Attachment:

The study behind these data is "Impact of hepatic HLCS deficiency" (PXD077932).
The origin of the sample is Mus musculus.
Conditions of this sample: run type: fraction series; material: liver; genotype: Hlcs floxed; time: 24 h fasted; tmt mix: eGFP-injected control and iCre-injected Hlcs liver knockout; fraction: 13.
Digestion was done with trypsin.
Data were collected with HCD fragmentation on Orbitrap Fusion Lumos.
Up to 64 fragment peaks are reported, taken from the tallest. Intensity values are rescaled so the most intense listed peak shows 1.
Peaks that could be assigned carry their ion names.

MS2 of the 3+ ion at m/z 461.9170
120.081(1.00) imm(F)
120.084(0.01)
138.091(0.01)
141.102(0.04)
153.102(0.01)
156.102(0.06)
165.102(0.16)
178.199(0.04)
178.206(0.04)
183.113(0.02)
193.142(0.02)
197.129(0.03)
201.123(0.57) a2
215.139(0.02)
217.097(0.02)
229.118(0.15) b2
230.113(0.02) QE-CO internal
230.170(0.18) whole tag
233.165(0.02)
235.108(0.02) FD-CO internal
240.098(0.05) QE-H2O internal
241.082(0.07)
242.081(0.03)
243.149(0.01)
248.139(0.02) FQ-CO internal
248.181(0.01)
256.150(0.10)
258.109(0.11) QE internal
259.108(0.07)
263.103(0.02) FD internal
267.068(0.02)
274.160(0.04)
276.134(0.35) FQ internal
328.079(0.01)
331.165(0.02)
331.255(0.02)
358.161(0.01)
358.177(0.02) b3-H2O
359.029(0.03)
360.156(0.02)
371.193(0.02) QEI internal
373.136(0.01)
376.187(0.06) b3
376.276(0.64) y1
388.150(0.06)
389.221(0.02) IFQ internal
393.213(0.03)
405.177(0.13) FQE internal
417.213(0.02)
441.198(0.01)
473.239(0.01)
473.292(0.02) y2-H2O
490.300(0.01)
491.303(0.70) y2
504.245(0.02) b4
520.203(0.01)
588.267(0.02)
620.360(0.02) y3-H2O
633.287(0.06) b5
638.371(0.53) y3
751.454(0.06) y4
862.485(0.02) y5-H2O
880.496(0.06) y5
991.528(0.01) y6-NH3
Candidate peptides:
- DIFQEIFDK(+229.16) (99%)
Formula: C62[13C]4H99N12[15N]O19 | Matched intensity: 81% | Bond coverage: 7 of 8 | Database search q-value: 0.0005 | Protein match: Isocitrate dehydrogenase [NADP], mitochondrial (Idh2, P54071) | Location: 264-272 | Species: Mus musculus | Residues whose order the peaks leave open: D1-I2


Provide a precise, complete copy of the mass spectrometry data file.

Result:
The study behind these data is "Impact of hepatic HLCS deficiency" (PXD077932).
The origin of the sample is Mus musculus.
Conditions of this sample: run type: fraction series; material: liver; genotype: Hlcs floxed; time: 24 h fasted; tmt mix: eGFP-injected control and iCre-injected Hlcs liver knockout; fraction: 13.
Digestion was done with trypsin.
Data were collected with HCD fragmentation on Orbitrap Fusion Lumos.
Up to 64 fragment peaks are reported, taken from the tallest. Intensity values are rescaled so the most intense listed peak shows 1.
Peaks that could be assigned carry their ion names.

MS2 of the 3+ ion at m/z 461.9170
120.081(1.00) imm(F)
120.084(0.01)
138.091(0.01)
141.102(0.04)
153.102(0.01)
156.102(0.06)
165.102(0.16)
178.199(0.04)
178.206(0.04)
183.113(0.02)
193.142(0.02)
197.129(0.03)
201.123(0.57) a2
215.139(0.02)
217.097(0.02)
229.118(0.15) b2
230.113(0.02) QE-CO internal
230.170(0.18) whole tag
233.165(0.02)
235.108(0.02) FD-CO internal
240.098(0.05) QE-H2O internal
241.082(0.07)
242.081(0.03)
243.149(0.01)
248.139(0.02) FQ-CO internal
248.181(0.01)
256.150(0.10)
258.109(0.11) QE internal
259.108(0.07)
263.103(0.02) FD internal
267.068(0.02)
274.160(0.04)
276.134(0.35) FQ internal
328.079(0.01)
331.165(0.02)
331.255(0.02)
358.161(0.01)
358.177(0.02) b3-H2O
359.029(0.03)
360.156(0.02)
371.193(0.02) QEI internal
373.136(0.01)
376.187(0.06) b3
376.276(0.64) y1
388.150(0.06)
389.221(0.02) IFQ internal
393.213(0.03)
405.177(0.13) FQE internal
417.213(0.02)
441.198(0.01)
473.239(0.01)
473.292(0.02) y2-H2O
490.300(0.01)
491.303(0.70) y2
504.245(0.02) b4
520.203(0.01)
588.267(0.02)
620.360(0.02) y3-H2O
633.287(0.06) b5
638.371(0.53) y3
751.454(0.06) y4
862.485(0.02) y5-H2O
880.496(0.06) y5
991.528(0.01) y6-NH3
Candidate peptides:
- DIFQEIFDK(+229.16) (99%)
Formula: C62[13C]4H99N12[15N]O19 | Matched intensity: 81% | Bond coverage: 7 of 8 | Database search q-value: 0.0005 | Protein match: Isocitrate dehydrogenase [NADP], mitochondrial (Idh2, P54071) | Location: 264-272 | Species: Mus musculus | Residues whose order the peaks leave open: D1-I2